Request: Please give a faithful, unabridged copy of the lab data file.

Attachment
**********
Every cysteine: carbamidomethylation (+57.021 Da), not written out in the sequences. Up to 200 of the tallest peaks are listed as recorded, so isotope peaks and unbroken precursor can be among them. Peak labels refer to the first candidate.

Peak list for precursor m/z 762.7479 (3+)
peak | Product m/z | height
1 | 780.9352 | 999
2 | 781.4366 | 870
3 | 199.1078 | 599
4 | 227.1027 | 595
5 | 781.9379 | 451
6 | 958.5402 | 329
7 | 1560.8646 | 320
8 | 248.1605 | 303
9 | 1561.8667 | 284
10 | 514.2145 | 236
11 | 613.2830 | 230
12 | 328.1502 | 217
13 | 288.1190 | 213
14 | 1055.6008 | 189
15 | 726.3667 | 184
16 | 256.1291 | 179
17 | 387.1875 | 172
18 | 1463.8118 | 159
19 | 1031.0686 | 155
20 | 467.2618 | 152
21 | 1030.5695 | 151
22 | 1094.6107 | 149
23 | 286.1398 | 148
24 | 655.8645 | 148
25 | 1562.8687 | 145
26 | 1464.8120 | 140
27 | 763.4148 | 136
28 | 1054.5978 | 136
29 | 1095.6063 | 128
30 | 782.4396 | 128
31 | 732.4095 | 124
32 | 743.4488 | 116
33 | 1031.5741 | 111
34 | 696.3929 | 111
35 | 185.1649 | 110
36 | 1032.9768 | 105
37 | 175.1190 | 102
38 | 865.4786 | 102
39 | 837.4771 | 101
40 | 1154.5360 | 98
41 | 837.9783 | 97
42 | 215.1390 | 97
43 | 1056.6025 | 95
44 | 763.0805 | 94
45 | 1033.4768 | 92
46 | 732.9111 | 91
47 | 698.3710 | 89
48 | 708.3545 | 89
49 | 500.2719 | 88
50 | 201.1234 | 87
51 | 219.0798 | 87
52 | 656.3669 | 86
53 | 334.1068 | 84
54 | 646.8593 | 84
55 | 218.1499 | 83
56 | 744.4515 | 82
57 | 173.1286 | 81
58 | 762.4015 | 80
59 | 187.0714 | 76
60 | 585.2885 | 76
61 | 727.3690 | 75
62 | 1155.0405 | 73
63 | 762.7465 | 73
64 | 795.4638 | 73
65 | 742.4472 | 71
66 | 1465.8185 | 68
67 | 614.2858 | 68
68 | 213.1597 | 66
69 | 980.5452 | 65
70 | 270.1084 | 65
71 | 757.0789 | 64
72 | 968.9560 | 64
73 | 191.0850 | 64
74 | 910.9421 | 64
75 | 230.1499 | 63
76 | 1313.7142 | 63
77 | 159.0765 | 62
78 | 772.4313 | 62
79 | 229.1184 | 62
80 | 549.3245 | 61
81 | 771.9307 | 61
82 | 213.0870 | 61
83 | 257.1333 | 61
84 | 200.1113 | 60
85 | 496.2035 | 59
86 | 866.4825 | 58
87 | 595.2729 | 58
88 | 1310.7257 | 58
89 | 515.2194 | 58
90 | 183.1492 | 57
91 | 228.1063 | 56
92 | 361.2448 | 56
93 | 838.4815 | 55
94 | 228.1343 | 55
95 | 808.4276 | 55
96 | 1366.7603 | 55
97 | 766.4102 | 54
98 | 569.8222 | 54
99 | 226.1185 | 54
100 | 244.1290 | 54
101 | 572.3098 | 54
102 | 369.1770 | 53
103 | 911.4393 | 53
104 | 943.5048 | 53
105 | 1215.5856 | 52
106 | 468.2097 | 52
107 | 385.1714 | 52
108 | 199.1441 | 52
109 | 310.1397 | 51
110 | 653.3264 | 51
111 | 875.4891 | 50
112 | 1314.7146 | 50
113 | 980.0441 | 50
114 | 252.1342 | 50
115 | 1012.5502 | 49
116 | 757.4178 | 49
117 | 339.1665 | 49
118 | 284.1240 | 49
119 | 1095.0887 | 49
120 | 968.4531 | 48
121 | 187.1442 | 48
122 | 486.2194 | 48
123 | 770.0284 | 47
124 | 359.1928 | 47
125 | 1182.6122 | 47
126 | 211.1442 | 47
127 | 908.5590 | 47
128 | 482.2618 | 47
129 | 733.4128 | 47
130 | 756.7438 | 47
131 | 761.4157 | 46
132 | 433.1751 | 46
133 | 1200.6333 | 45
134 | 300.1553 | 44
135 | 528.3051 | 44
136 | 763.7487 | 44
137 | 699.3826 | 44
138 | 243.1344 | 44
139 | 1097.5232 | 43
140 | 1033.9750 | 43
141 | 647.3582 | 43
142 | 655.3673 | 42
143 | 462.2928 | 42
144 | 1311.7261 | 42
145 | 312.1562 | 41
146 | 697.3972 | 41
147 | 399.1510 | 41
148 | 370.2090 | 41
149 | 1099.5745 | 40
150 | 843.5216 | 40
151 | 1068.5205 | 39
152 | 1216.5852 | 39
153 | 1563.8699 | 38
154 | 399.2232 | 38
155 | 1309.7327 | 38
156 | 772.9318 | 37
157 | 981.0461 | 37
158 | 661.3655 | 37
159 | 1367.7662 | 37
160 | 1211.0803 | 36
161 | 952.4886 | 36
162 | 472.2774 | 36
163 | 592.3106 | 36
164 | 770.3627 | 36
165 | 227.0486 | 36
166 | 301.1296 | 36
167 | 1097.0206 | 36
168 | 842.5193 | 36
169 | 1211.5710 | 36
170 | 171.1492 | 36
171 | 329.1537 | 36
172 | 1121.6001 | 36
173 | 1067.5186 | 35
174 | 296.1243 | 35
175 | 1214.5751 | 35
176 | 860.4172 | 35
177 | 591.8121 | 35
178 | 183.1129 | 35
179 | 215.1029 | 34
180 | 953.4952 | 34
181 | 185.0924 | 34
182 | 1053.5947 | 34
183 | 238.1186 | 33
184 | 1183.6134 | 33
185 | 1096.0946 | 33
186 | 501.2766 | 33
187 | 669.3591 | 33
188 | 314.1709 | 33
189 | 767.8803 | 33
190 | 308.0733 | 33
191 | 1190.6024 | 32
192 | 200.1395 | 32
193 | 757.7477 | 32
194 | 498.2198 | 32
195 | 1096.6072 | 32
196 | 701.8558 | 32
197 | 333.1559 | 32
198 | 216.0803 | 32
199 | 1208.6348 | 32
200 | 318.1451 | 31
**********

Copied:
Every cysteine: carbamidomethylation (+57.021 Da), not written out in the sequences. Up to 200 of the tallest peaks are listed as recorded, so isotope peaks and unbroken precursor can be among them. Peak labels refer to the first candidate.

Peak list for precursor m/z 762.7479 (3+)
peak | Product m/z | height
1 | 780.9352 | 999
2 | 781.4366 | 870
3 | 199.1078 | 599
4 | 227.1027 | 595
5 | 781.9379 | 451
6 | 958.5402 | 329
7 | 1560.8646 | 320
8 | 248.1605 | 303
9 | 1561.8667 | 284
10 | 514.2145 | 236
11 | 613.2830 | 230
12 | 328.1502 | 217
13 | 288.1190 | 213
14 | 1055.6008 | 189
15 | 726.3667 | 184
16 | 256.1291 | 179
17 | 387.1875 | 172
18 | 1463.8118 | 159
19 | 1031.0686 | 155
20 | 467.2618 | 152
21 | 1030.5695 | 151
22 | 1094.6107 | 149
23 | 286.1398 | 148
24 | 655.8645 | 148
25 | 1562.8687 | 145
26 | 1464.8120 | 140
27 | 763.4148 | 136
28 | 1054.5978 | 136
29 | 1095.6063 | 128
30 | 782.4396 | 128
31 | 732.4095 | 124
32 | 743.4488 | 116
33 | 1031.5741 | 111
34 | 696.3929 | 111
35 | 185.1649 | 110
36 | 1032.9768 | 105
37 | 175.1190 | 102
38 | 865.4786 | 102
39 | 837.4771 | 101
40 | 1154.5360 | 98
41 | 837.9783 | 97
42 | 215.1390 | 97
43 | 1056.6025 | 95
44 | 763.0805 | 94
45 | 1033.4768 | 92
46 | 732.9111 | 91
47 | 698.3710 | 89
48 | 708.3545 | 89
49 | 500.2719 | 88
50 | 201.1234 | 87
51 | 219.0798 | 87
52 | 656.3669 | 86
53 | 334.1068 | 84
54 | 646.8593 | 84
55 | 218.1499 | 83
56 | 744.4515 | 82
57 | 173.1286 | 81
58 | 762.4015 | 80
59 | 187.0714 | 76
60 | 585.2885 | 76
61 | 727.3690 | 75
62 | 1155.0405 | 73
63 | 762.7465 | 73
64 | 795.4638 | 73
65 | 742.4472 | 71
66 | 1465.8185 | 68
67 | 614.2858 | 68
68 | 213.1597 | 66
69 | 980.5452 | 65
70 | 270.1084 | 65
71 | 757.0789 | 64
72 | 968.9560 | 64
73 | 191.0850 | 64
74 | 910.9421 | 64
75 | 230.1499 | 63
76 | 1313.7142 | 63
77 | 159.0765 | 62
78 | 772.4313 | 62
79 | 229.1184 | 62
80 | 549.3245 | 61
81 | 771.9307 | 61
82 | 213.0870 | 61
83 | 257.1333 | 61
84 | 200.1113 | 60
85 | 496.2035 | 59
86 | 866.4825 | 58
87 | 595.2729 | 58
88 | 1310.7257 | 58
89 | 515.2194 | 58
90 | 183.1492 | 57
91 | 228.1063 | 56
92 | 361.2448 | 56
93 | 838.4815 | 55
94 | 228.1343 | 55
95 | 808.4276 | 55
96 | 1366.7603 | 55
97 | 766.4102 | 54
98 | 569.8222 | 54
99 | 226.1185 | 54
100 | 244.1290 | 54
101 | 572.3098 | 54
102 | 369.1770 | 53
103 | 911.4393 | 53
104 | 943.5048 | 53
105 | 1215.5856 | 52
106 | 468.2097 | 52
107 | 385.1714 | 52
108 | 199.1441 | 52
109 | 310.1397 | 51
110 | 653.3264 | 51
111 | 875.4891 | 50
112 | 1314.7146 | 50
113 | 980.0441 | 50
114 | 252.1342 | 50
115 | 1012.5502 | 49
116 | 757.4178 | 49
117 | 339.1665 | 49
118 | 284.1240 | 49
119 | 1095.0887 | 49
120 | 968.4531 | 48
121 | 187.1442 | 48
122 | 486.2194 | 48
123 | 770.0284 | 47
124 | 359.1928 | 47
125 | 1182.6122 | 47
126 | 211.1442 | 47
127 | 908.5590 | 47
128 | 482.2618 | 47
129 | 733.4128 | 47
130 | 756.7438 | 47
131 | 761.4157 | 46
132 | 433.1751 | 46
133 | 1200.6333 | 45
134 | 300.1553 | 44
135 | 528.3051 | 44
136 | 763.7487 | 44
137 | 699.3826 | 44
138 | 243.1344 | 44
139 | 1097.5232 | 43
140 | 1033.9750 | 43
141 | 647.3582 | 43
142 | 655.3673 | 42
143 | 462.2928 | 42
144 | 1311.7261 | 42
145 | 312.1562 | 41
146 | 697.3972 | 41
147 | 399.1510 | 41
148 | 370.2090 | 41
149 | 1099.5745 | 40
150 | 843.5216 | 40
151 | 1068.5205 | 39
152 | 1216.5852 | 39
153 | 1563.8699 | 38
154 | 399.2232 | 38
155 | 1309.7327 | 38
156 | 772.9318 | 37
157 | 981.0461 | 37
158 | 661.3655 | 37
159 | 1367.7662 | 37
160 | 1211.0803 | 36
161 | 952.4886 | 36
162 | 472.2774 | 36
163 | 592.3106 | 36
164 | 770.3627 | 36
165 | 227.0486 | 36
166 | 301.1296 | 36
167 | 1097.0206 | 36
168 | 842.5193 | 36
169 | 1211.5710 | 36
170 | 171.1492 | 36
171 | 329.1537 | 36
172 | 1121.6001 | 36
173 | 1067.5186 | 35
174 | 296.1243 | 35
175 | 1214.5751 | 35
176 | 860.4172 | 35
177 | 591.8121 | 35
178 | 183.1129 | 35
179 | 215.1029 | 34
180 | 953.4952 | 34
181 | 185.0924 | 34
182 | 1053.5947 | 34
183 | 238.1186 | 33
184 | 1183.6134 | 33
185 | 1096.0946 | 33
186 | 501.2766 | 33
187 | 669.3591 | 33
188 | 314.1709 | 33
189 | 767.8803 | 33
190 | 308.0733 | 33
191 | 1190.6024 | 32
192 | 200.1395 | 32
193 | 757.7477 | 32
194 | 498.2198 | 32
195 | 1096.6072 | 32
196 | 701.8558 | 32
197 | 333.1559 | 32
198 | 216.0803 | 32
199 | 1208.6348 | 32
200 | 318.1451 | 31